News Article ESG interview Poland residential Robyg sustainability
by Michał Poręcki | Interview

Anna Wojciechowska, Head of ESG at Robyg, talked to Property Forum about the implementation of the principles of sustainability in the Polish residential market and the factors, that will affect the ESG-related activities in the following years.

Robyg is one of the first residential developers in Poland that decided to put such a strong emphasis on the implementation of ESG solutions and you have personally been appointed to the position of director (Head of ESG, in this case) to oversee the implementation of these plans. Please tell us why the company decided to take this direction.

We perceive the ESG area as a way to build our competitive advantage and an opportunity for the Robyg Group to grow. The importance of environmental, social and corporate governance aspects will continue to increase, both for our clients and for investors and the banking sector in the context of raising capital. ESG indicators have been already an important element of a company's assessment of financial institutions. Having in mind the regulations coming into force esp. in the banking sector, this trend is bound to grow. Consumer awareness is also rising together with the change of the customers’ expectations. Although our clients do not use the term 'sustainable building', they emphasise the aspects of 'green' and 'eco-friendly' estates. They want to live in places surrounded by greenery and at the same time not incur high maintenance costs, which is precisely the advantage of low-energy buildings in line with the EU Green Deal goals. In addition, ESG is a way for us to manage risks effectively - not only environmental ones but also climate risks. It means taking into account the changing life conditions on the planet as well as the need for sustainable design and construction, which in turn is reflected in the costs and construction time. Hence, climate risk may emerge as a pivotal factor in the financial management of the Robyg Group. In terms of the increasing obligations and fast-changing legal regulations to which companies and organisations have to adapt, a good understanding of the ESG area means less risk associated with their impact on the market, e.g. technical conditions, which may be critical for cost calculation.

Anna Wojciechowska

Anna Wojciechowska

Head of ESG

For more than 15 years, she has been responsible for the work of the most effective sales teams in the Polish real estate market. She has held a real estate agent licence for 20 years. She has managed the work of more than 100 real estate advisors at Home Broker, and currently for more than ten years she has been managing the sales team of Robyg in Gdańsk and Poznań - one of the leaders of the property development market in Poland. In 2021, she took up the position of Head of ESG at Robyg. Anna created the sustainability strategy at Robyg and is responsible for ESG reporting. She is also an Ambassador of the Climate Pact, the official programme of the European Union implementing the Green Deal. Anna has completed a degree in Philosophy and a number of courses and training in sales management and sustainability. She recently started an MBA program at Łazarski University in Warsaw. More »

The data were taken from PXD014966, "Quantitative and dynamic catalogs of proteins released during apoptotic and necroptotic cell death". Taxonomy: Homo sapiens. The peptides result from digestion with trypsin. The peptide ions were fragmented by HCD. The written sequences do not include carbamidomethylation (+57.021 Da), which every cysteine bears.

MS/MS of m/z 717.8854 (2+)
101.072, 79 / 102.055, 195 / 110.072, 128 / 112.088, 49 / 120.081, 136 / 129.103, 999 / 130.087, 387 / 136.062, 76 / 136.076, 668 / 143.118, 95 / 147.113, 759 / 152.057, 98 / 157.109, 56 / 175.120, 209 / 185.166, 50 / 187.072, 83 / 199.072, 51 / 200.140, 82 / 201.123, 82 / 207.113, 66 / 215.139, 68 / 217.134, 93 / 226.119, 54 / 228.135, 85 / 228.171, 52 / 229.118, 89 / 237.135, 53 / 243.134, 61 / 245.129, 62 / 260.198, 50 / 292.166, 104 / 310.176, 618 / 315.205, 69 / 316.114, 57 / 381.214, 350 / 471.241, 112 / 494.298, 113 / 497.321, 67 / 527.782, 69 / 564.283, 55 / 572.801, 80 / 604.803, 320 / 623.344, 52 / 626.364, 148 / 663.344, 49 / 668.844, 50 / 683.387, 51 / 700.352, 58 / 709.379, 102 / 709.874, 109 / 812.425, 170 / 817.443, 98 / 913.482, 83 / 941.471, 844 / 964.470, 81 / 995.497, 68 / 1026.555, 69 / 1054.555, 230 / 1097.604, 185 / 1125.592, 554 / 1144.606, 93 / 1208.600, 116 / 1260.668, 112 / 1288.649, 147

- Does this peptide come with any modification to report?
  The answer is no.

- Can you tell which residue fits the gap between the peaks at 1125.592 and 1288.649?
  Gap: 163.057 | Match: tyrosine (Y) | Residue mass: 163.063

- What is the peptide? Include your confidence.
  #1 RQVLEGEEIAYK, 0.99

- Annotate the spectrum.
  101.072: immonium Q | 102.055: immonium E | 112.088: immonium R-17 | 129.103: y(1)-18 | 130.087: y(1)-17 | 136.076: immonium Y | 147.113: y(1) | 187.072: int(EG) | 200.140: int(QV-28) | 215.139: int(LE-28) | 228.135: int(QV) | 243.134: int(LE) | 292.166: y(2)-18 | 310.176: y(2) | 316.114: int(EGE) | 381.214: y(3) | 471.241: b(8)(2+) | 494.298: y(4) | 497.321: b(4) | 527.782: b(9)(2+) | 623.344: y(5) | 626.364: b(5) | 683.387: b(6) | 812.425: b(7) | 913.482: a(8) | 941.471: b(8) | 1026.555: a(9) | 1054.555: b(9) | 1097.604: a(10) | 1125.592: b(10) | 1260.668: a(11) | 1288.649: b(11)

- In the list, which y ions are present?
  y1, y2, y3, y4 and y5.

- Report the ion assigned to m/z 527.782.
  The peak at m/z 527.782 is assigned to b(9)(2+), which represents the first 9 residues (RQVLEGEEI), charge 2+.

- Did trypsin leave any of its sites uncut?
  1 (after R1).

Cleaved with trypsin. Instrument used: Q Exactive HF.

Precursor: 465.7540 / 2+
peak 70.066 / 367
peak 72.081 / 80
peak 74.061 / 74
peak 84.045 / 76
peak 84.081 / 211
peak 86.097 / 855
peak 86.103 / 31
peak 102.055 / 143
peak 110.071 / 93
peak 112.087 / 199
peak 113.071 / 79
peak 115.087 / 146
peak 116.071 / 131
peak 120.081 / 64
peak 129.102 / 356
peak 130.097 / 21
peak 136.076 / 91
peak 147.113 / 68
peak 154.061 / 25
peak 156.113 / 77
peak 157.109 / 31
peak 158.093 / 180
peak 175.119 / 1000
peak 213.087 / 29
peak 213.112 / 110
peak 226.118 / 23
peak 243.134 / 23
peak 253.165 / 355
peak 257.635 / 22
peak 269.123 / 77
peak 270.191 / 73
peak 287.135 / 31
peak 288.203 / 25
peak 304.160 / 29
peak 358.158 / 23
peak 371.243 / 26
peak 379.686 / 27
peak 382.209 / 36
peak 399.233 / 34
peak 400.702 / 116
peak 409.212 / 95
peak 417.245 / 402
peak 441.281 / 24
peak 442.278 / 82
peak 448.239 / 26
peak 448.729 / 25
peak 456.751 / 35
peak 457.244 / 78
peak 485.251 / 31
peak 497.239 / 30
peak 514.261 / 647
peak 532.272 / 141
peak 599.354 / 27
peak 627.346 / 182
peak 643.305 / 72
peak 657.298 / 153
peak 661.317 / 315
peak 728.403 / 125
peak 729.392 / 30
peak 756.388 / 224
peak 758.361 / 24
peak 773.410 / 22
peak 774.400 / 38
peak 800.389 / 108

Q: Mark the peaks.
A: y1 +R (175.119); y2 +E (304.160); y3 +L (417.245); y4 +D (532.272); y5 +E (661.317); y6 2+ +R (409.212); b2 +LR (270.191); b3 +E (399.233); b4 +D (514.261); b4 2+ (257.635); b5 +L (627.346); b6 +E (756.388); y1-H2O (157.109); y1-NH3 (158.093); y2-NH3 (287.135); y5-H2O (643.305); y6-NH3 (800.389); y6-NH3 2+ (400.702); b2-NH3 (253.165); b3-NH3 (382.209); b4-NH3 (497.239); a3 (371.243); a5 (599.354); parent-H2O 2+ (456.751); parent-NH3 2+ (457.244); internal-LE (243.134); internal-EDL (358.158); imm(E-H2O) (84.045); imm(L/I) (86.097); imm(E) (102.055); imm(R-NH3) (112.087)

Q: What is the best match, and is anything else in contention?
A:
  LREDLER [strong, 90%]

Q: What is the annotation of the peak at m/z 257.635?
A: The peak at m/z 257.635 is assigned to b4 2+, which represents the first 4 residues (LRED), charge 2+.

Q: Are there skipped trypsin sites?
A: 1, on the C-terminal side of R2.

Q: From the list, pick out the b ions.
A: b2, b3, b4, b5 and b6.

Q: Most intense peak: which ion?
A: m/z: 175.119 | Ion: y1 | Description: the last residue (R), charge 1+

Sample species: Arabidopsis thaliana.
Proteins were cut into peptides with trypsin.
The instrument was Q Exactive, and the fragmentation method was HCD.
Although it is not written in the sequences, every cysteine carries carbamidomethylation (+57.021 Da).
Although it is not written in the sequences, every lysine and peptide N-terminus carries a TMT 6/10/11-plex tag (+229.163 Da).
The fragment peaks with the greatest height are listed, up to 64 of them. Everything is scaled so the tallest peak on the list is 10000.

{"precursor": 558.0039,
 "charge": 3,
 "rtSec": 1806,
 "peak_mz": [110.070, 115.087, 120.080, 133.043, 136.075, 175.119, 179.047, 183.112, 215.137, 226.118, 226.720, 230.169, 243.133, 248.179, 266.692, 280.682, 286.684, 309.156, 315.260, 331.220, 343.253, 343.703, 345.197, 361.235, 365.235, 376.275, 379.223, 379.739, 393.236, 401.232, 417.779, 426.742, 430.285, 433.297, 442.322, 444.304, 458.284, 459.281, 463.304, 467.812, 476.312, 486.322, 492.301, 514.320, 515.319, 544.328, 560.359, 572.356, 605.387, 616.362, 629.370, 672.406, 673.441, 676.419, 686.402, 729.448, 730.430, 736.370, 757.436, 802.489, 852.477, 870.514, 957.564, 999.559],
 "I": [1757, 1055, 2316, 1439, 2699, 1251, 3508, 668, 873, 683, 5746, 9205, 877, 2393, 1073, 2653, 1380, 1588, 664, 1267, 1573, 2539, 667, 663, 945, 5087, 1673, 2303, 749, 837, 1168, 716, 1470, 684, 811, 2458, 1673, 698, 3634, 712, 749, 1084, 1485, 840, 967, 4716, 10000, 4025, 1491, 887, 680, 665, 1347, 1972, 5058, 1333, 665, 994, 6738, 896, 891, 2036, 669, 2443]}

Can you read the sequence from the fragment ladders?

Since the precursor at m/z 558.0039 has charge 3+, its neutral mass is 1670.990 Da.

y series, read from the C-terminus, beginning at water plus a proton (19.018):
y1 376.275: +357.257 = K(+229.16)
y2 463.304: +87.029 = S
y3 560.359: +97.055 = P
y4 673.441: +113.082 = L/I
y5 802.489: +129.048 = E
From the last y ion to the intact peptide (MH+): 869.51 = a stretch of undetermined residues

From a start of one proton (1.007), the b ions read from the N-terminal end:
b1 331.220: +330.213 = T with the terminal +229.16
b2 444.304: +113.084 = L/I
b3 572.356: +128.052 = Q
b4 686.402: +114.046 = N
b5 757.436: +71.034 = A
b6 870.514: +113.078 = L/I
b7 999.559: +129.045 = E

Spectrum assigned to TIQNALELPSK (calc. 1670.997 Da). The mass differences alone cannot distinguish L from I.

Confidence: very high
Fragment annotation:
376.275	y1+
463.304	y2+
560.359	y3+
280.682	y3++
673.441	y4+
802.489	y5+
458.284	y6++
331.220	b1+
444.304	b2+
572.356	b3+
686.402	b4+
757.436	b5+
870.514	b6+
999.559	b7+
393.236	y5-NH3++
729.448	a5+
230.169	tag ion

What viable solutions to mitigate buildings’ impacts on the ecosystem is Robyg implementing in its new developments?

To reduce the impact of our buildings on the environment, we use several solutions called the Robyg Green Standard. The Robyg Green Standard is a structured standard that includes solutions and amenities for customers, as well as guidelines for architects and designers of the construction, sanitation, electrical systems or green design. In addition, the Green Standard defines several low-carbon, biodiversity-friendly and water conservation solutions. It also categorizes the requirements for their quantities in the Robyg projects. Although the Green Standard is our internal document, part of it, i.e. 16 modern, environmentally friendly solutions in flats and estates, can be found in the Finishing Standard - a formal document that is annexed to every contract concluded.

Examples of such solutions include triple-glazed windows with anti-smog ventilators, building materials that increase the airtightness of the buildings and improve external insulation, the Robyg Smart House by Keemple system, eco-friendly roofs that allow water retention, automatic motion and dusk sensors in the lighting system, or weather control in the boiler rooms that automatically adjusts the heat intake of the system to external conditions.

And what do you do when it comes to the 'S' and 'G' in this brief?

When it comes to social issues, we focus on two aspects. The first is safety on the construction sites and here we can boast very good results - no accidents among our employees. The second aspect is the gender equality issue. We have reached a balanced number of women in the management and executive positions (47%) and in the senior management alone (57%). We also monitor the pay gap at different levels of employment in our organisation, which amounts to a 2% to 3.4% gap among executives and an 8.2% gap among employees, decreasing year on year.

On the other hand, as far as the so-called corporate governance is concerned, we have set up an extensive system of internal regulations to ensure the appropriate procedures and mechanisms within our business. All our employees are trained in compliance, including prevention of mobbing and corruption. Initiatives in our value chain are also part of our effort in this area - more than 60% of our suppliers and subcontractors know and apply our Business Partner Code and Environmental Policy.